- Browsing the internet/ social media
- Taking compassionate leave for the death of a non-existent granny / granddad
- Checking personal emails
- Disappearing for a little walk
- Online shopping
- Completing life admin at desk (banking, booking tickets, online food shops etc.)
- Eating lunch at your desk
- Staring at the screen looking concentrated – while daydreaming
- Tactical toilet breaks
- Reading the same document over and over
- Starting kitchen conversations
- Quickly switching between tabs and windows
- Taking as much time off at lunch as possible
- Arranging to ‘work from home’
- Reading a newspaper
- Playing online games – disguised as work
- Regular smoke breaks
- Watching TV on your PC/phone/laptop
- Cluttering your desk to look ‘snowed under’
- Having sex in the office (i.e. toilet, stationery cupboard
Researchers who polled 2,000 office workers found having a mirror on the side of the computer to see when the boss is coming will be a favourite ruse as employees return to work glum-faced following the festive break.
The study also showed the average worker slacks off for up to 50 minutes a day – or more than four hours a week – usually to carry out personal tasks.
Geoffrey Dennis, Chief Executive of international animal charity SPANA, which provides free veterinary treatment to working animals in developing countries, says: “returning to work after the holiday season can come as a shock to the system – and no doubt some workers will be easing themselves back in slowly this week."
“...It’s clear from these findings that office workers are finding creative ways of putting their feet up for a break.''
Other bizarre ways workers avoid knuckling down include disappearing for little walks, disabling sleep-mode on the PC and writing personal emails in Microsoft Word.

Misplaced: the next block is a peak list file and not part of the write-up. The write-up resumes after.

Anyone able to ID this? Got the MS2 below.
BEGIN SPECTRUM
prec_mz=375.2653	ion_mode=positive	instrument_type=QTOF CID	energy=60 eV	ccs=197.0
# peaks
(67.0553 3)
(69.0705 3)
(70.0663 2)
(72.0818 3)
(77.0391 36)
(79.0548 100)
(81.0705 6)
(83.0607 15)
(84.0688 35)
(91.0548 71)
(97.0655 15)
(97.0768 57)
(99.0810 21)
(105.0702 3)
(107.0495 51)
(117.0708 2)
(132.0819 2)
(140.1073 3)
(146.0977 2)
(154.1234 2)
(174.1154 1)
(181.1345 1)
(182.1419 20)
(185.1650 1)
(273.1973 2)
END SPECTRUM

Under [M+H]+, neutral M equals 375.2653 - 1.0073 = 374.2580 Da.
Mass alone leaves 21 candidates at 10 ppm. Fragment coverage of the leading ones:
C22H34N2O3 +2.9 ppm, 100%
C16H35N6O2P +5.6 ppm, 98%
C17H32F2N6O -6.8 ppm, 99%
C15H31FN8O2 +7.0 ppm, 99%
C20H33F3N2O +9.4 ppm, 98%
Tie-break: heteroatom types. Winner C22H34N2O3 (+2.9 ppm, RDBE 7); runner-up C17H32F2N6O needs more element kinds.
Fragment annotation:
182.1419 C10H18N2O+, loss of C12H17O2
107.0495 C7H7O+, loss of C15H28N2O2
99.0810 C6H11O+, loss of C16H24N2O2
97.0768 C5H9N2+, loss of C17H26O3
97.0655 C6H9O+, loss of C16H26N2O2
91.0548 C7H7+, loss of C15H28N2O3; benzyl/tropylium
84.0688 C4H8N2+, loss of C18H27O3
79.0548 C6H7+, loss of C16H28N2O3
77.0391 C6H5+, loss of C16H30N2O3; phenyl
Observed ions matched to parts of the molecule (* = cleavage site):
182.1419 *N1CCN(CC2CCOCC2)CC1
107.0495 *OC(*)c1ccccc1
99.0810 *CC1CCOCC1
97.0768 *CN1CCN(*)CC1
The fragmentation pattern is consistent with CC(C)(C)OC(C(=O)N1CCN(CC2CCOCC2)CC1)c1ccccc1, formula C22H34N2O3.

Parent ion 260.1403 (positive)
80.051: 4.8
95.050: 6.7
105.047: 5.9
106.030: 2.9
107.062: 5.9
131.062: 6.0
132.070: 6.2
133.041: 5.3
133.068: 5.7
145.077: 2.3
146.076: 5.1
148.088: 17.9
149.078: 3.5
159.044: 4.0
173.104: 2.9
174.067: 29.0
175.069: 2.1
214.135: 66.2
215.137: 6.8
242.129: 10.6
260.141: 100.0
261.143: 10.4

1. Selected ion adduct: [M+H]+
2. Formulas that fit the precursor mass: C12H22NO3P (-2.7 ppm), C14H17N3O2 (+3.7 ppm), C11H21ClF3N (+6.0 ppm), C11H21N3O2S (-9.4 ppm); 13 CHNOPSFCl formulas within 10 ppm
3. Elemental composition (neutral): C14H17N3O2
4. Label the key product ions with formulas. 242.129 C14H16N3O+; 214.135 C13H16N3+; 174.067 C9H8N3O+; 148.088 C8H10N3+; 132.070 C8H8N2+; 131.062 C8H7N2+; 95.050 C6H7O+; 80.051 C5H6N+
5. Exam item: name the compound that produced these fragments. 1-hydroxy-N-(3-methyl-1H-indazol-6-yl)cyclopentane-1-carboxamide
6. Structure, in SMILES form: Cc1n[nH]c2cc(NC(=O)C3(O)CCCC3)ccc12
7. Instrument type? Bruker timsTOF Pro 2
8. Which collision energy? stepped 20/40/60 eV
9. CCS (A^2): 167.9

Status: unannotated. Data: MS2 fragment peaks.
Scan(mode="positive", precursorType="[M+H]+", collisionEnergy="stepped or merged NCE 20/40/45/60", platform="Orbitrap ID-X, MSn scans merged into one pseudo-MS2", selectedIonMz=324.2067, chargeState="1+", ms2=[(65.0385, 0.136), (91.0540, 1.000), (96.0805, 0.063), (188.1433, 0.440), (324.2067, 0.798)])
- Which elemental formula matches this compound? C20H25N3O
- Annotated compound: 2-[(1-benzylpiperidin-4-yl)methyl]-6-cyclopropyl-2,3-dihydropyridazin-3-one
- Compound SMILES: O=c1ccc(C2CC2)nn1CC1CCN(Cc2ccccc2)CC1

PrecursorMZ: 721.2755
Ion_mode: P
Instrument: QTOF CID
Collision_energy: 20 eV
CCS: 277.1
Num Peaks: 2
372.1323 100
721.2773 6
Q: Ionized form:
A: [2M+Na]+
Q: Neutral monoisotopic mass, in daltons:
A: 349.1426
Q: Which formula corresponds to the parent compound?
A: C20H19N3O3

Constantly writing things on Post-It notes to give the illusion of a ‘busy desk’, inventing emergencies to attend to and walking around the office with a sense of urgency also feature in the list.
It also emerged the workforce will make fake phones calls, browse social media and staring at the computer screen with a look of concentration, while daydreaming in a bid to look busy.
The study also found four in 10 workers slack off to get personal tasks completed without anyone knowing, while 34 percent claimed to be bored by their current role.
One fifth of those polled admitted they lack energy after a busy morning and so are most likely to slack off in the afternoon.
Around 42 percent often duck responsibilities because their job is "easy".
Another 41 percent grumbled they used to be the model employee, but boredom or resentment has turned them into a slacker.
While 26 percent admitted their tendency to slack off is holding them back from progressing in their career.
Unfortunately, one in 10 workers haven’t disguised their ‘skiving’ very well, and have been disciplined with either a serious talking to, a written reprimand, a performance improvement plan or by being shouted at in front of colleagues.
20 WAYS OF SLACKING OFF AT WORK